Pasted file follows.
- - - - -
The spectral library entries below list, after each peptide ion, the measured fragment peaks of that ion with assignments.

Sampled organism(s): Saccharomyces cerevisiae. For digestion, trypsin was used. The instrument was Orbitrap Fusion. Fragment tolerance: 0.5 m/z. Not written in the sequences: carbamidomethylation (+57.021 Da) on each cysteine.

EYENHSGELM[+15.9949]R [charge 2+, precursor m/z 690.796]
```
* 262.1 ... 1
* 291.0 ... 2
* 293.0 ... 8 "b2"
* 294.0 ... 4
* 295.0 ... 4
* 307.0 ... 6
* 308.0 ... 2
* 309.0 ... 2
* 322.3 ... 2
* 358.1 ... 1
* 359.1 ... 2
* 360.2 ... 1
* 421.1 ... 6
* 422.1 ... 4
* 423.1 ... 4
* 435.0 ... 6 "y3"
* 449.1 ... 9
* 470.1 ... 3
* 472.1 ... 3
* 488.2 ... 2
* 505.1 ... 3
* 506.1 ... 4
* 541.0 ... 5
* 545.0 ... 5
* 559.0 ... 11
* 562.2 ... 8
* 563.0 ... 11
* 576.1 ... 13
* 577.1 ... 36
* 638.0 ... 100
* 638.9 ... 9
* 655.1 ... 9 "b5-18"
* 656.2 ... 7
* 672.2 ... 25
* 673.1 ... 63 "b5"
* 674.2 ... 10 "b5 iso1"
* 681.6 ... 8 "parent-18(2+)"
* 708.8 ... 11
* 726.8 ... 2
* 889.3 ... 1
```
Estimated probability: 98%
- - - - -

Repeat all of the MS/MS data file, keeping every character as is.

The spectral library entries below list, after each peptide ion, the measured fragment peaks of that ion with assignments.

Sampled organism(s): Saccharomyces cerevisiae. For digestion, trypsin was used. The instrument was Orbitrap Fusion. Fragment tolerance: 0.5 m/z. Not written in the sequences: carbamidomethylation (+57.021 Da) on each cysteine.

EYENHSGELM[+15.9949]R [charge 2+, precursor m/z 690.796]
```
* 262.1 ... 1
* 291.0 ... 2
* 293.0 ... 8 "b2"
* 294.0 ... 4
* 295.0 ... 4
* 307.0 ... 6
* 308.0 ... 2
* 309.0 ... 2
* 322.3 ... 2
* 358.1 ... 1
* 359.1 ... 2
* 360.2 ... 1
* 421.1 ... 6
* 422.1 ... 4
* 423.1 ... 4
* 435.0 ... 6 "y3"
* 449.1 ... 9
* 470.1 ... 3
* 472.1 ... 3
* 488.2 ... 2
* 505.1 ... 3
* 506.1 ... 4
* 541.0 ... 5
* 545.0 ... 5
* 559.0 ... 11
* 562.2 ... 8
* 563.0 ... 11
* 576.1 ... 13
* 577.1 ... 36
* 638.0 ... 100
* 638.9 ... 9
* 655.1 ... 9 "b5-18"
* 656.2 ... 7
* 672.2 ... 25
* 673.1 ... 63 "b5"
* 674.2 ... 10 "b5 iso1"
* 681.6 ... 8 "parent-18(2+)"
* 708.8 ... 11
* 726.8 ... 2
* 889.3 ... 1
```
Estimated probability: 98%